BWW Review: KINGS OF AMERICA Premieres at Sacramento Theatre Company
Sacramento Theatre Company is a regional treasure, unique in the fact that they support and develop local talent. Each season they produce an original work by an area artist. Their 2017-18 season theme of Fate, Fantasy and Forgiveness currently features a play by Sacramento native Sean Patrick Nill entitled Kings of America.
A self-described "history nerd," Nill was fascinated with American presidents and looked to them as heroes. Eventually he realized that much of what is taught in our history books is colored by the way Americans want to remember history, not by what actually happened. Kings of America was born in an effort to better understand the American psyche and how we might progress as a country through honest dialogue, listening, and empathizing.
Kings of America is about an African American teenager, Noah Garrison, who has lost his father, with whom he shared a love of American history. It opens with Noah (J'cyn Crawley) at his therapist's office (Jordan Stidham), where he reluctantly agrees to describe the dreams that have been plaguing him. In his first dream, Noah tells of meeting Teddy (John Lamb) and Franklin D. Roosevelt (Will Springhorn, Jr.), who are discussing the results of the 2008 presidential election. Noah is thrilled and surprised that the United States has finally elected an African American president. The presidents acknowledge Noah's excitement by telling him, "Change is finally coming." Noah, ever the pragmatist, responds with, "You can't change if you don't remember. Americans don't remember anything", thus setting the tone for the rest of the play. The presidents further put the nail in the American political coffin by telling Noah, "We don't care what you have to say, we care how you vote," and, my personal favorite, "We yell preposterous things!"
In Noah's next dream sequence, he encounters Jimmy Carter (Springhorn) and John F. Kennedy (Stidham). Kennedy reinforces to Noah that the presidency is as much acting as anything else, while Carter reveals that a president can be remembered only as being boring, despite numerous accomplishments that helped the American people. Following these are Abraham Lincoln (Springhorn) and Andrew Jackson (Lamb). Lincoln comes across as a simpleton spouting quotes until he utters, "It is better to remain silent and be thought a fool than to speak and remove all doubt," no question in response to Jackson's racist and volatile rants, which make us wonder how Jackson was chosen to represent the United States on currency.
Meanwhile, Noah still refuses to speak to his mother and continues to see his therapist, all while struggling to stay awake in every scene. After meeting Bill Clinton (Stidham) and George Washington (Springhorn), who primarily make fun of Washington's plagiarized Rules of Civility, Noah encounters Woodrow Wilson (Lamb) and Thomas Jefferson (Stidham), then Richard Nixon (Springhorn) and George W. Bush (Lamb). It is then that we learn that Noah's father, Arthur Garrison, has died in the war against terror, the victim of a suicide bomb. Here is when the entirety of Noah's anguish erupts. Most of it is directed at Bush, who he perceives as the catalyst in his father's death and, in his mind, desertion of the family. His fears about not remembering his father come to a head and he is finally able to admit his anger towards his mother, as well. He believes that she has betrayed his father by not unleashing her anger on President Bush when he called to offer his condolences. In a timely coincidence and in fictional Bush's defense, he did remember Arthur Garrison's name and expresses his pain at the soldiers that have been lost.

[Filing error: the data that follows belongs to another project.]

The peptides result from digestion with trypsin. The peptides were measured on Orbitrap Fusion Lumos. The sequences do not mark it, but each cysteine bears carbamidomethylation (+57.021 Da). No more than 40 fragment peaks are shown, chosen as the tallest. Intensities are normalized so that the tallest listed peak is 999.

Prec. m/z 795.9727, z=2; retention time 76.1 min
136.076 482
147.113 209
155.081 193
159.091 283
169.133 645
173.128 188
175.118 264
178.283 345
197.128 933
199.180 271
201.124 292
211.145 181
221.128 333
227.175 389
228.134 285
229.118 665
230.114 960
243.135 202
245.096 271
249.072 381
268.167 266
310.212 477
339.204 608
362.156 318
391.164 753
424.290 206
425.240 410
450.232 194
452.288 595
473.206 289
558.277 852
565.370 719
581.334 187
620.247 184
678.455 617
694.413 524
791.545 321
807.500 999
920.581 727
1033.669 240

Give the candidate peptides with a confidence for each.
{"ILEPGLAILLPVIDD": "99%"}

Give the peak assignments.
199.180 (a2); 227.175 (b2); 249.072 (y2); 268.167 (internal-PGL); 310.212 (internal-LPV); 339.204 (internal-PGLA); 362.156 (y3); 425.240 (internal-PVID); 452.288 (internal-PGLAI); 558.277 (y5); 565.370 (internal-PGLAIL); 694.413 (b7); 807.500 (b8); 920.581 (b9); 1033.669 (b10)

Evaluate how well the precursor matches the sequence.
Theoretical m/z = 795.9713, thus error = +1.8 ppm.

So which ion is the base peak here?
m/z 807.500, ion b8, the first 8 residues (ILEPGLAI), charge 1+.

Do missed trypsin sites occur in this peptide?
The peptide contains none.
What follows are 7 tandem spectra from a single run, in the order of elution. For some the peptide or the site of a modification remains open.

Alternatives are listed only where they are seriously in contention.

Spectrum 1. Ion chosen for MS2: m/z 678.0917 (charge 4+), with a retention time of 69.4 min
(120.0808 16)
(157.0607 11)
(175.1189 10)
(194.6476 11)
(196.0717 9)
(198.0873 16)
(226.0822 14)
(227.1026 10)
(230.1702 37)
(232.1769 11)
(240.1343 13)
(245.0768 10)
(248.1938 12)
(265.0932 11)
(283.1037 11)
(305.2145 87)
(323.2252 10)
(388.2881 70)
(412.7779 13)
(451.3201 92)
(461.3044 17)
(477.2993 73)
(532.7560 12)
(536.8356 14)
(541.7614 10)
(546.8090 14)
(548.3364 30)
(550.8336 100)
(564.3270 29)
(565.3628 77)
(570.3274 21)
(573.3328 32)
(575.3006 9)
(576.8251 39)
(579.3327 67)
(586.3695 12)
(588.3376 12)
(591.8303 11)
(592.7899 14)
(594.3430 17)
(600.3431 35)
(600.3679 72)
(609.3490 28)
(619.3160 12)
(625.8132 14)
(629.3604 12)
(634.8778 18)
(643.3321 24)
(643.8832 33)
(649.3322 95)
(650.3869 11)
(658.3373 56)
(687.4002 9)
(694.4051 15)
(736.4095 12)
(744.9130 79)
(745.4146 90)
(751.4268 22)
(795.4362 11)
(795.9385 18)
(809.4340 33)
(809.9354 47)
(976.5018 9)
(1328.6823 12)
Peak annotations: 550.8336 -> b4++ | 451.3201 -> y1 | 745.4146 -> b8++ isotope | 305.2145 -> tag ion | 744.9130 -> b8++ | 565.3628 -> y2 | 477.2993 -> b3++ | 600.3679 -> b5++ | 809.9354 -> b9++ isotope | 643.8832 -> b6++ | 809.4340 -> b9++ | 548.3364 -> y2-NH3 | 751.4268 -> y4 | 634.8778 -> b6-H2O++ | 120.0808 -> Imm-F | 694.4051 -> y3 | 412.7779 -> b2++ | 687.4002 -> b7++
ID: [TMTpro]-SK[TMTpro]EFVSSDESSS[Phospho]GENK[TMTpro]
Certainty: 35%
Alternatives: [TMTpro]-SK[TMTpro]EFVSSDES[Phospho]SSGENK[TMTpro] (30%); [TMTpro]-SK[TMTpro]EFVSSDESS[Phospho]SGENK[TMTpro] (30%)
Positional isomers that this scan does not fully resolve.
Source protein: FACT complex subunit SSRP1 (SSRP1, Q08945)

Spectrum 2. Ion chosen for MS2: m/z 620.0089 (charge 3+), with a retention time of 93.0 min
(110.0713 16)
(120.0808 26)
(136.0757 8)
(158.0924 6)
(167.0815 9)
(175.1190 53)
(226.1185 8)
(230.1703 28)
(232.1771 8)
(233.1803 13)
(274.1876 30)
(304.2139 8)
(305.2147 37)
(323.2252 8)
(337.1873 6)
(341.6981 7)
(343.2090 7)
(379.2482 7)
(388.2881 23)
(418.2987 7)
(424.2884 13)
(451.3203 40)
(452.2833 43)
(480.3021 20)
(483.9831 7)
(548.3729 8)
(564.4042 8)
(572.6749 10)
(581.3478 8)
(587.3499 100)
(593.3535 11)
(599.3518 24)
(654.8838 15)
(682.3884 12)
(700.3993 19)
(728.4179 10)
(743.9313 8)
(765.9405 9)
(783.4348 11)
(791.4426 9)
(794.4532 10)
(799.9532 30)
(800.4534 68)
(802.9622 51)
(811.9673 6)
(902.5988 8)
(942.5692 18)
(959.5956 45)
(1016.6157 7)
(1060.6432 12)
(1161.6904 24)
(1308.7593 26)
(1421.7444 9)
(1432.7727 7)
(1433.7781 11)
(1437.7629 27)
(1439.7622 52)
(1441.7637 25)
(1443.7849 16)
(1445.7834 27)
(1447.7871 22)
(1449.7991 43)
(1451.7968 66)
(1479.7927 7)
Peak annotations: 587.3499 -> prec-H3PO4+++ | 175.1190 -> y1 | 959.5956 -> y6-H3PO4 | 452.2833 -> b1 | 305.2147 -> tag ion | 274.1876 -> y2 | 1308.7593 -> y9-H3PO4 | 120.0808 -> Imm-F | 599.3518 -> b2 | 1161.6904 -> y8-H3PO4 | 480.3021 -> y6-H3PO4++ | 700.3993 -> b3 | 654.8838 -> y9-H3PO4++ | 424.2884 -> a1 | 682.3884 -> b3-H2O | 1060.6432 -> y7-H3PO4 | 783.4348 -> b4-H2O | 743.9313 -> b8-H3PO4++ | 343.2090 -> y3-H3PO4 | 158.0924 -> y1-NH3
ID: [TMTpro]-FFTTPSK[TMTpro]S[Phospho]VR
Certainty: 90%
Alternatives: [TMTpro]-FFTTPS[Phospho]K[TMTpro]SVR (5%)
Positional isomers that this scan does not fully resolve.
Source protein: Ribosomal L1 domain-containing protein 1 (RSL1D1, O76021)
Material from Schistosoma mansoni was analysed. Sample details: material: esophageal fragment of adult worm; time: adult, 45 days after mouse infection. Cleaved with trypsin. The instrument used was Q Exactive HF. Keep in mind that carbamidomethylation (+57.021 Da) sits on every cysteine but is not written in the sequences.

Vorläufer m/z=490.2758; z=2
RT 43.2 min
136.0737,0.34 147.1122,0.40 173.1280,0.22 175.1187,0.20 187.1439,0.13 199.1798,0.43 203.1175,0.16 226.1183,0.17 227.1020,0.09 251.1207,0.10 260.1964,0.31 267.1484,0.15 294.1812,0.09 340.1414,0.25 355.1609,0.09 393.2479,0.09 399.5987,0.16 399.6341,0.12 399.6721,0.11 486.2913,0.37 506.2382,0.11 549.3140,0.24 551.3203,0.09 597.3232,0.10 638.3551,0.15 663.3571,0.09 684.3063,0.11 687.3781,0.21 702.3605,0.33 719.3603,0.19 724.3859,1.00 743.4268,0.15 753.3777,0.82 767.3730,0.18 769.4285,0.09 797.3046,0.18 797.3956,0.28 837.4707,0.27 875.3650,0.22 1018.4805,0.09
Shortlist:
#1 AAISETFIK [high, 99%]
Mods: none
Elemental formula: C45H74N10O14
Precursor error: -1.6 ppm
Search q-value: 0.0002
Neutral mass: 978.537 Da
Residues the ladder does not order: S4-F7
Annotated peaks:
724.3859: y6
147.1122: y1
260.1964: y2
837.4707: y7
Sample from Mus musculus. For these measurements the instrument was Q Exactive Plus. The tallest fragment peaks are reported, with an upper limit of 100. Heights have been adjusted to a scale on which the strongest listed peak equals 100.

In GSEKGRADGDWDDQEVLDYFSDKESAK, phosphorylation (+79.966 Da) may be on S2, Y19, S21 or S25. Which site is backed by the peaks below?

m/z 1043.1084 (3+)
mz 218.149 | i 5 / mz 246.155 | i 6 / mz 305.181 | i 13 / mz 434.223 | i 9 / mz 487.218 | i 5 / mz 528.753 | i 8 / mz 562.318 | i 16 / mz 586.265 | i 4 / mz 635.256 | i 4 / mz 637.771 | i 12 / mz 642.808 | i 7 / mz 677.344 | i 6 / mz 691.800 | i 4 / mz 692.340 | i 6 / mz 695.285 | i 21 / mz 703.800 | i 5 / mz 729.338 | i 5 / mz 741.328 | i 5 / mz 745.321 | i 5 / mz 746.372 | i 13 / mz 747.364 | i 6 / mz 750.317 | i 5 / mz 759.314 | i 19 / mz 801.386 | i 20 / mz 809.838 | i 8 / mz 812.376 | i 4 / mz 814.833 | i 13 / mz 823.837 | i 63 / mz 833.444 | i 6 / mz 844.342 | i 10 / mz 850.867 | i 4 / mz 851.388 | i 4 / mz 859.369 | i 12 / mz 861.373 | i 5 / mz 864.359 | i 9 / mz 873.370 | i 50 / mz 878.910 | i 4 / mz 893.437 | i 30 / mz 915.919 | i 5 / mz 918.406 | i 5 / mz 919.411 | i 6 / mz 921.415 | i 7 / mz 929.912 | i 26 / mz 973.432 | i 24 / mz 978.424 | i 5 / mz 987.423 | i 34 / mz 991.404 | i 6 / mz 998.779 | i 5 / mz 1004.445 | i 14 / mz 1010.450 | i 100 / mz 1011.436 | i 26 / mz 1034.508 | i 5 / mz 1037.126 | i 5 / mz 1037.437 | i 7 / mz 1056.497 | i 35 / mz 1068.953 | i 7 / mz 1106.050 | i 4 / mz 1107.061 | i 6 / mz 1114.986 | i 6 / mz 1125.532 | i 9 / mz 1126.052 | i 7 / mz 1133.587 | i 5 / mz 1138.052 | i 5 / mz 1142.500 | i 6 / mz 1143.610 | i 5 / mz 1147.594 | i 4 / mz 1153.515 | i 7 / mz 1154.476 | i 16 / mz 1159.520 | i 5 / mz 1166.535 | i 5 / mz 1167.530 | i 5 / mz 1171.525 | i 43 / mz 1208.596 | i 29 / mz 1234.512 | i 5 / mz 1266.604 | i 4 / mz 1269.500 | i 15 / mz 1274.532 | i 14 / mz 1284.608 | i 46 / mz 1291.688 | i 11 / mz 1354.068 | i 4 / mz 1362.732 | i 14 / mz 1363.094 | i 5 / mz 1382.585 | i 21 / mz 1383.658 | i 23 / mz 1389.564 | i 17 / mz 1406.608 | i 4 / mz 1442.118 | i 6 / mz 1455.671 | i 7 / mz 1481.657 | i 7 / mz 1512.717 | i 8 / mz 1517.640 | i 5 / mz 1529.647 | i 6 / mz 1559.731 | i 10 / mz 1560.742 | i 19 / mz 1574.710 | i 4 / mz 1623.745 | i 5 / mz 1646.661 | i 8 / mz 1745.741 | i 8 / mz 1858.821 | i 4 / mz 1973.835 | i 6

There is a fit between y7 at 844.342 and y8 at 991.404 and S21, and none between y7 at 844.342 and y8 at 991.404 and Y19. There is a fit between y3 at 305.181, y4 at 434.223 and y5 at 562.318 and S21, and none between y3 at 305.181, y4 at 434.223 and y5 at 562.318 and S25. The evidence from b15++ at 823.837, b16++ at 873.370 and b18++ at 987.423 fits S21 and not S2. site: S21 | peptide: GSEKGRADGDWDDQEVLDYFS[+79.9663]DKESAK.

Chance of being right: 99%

After a final visit with his therapist, Noah is ultimately ready to open his communication with his mother in order to come to terms with his new reality and journey on the path to healing.
J'cyn Crawley makes his professional debut as a believably angry Noah Garrison. He imbues the role with the attitude that is unique to the teenager and still comes across as vulnerable.
John Lamb brings a wealth of experience to the show and is always a pleasure to watch. His George W. Bush is impeccable, complete with Texas accent, facial tics and mannerisms.
Will Springhorn, Jr. may have been my favorite actor to watch. He inhabited each of his characters thoroughly and commanded the stage with his presence. As Nixon, he conveyed the paradox that is the office of the American president. Expected to hold true to ethics and yet please every American citizen, then vilified if not performing at a superhuman level. It is an impossible standard for anyone to match.
Providing the comic relief was Jordan Stidham. Casting him as Bill Clinton was genius. If you closed your eyes, you would think that you were listening to Bill the jokester and philanderer, not Bill the president.
Sean Patrick Nill has successfully combined entertainment, social commentary, and education. Kings of America is a treasure for children and adults alike. It showcases how, in our imperfections, we overlook injustices that should be brought to the forefront. Leaders should be held accountable for their actions and we, as citizens, need to be held accountable for our inaction and passivity. Now, more than ever, the youth of America need to be reminded of this. I hope that we can look forward to more insight from Nill in the future at the Sacramento Theatre Company.
Kings of America runs from November 1st-December 10th at the Sacramento Theatre Company. Tickets are available at the box office at 1419 H Street in Sacramento, by visiting Sactheatre.org, or by calling (916) 443-6722.
Photo Credit: Charr Crail Photography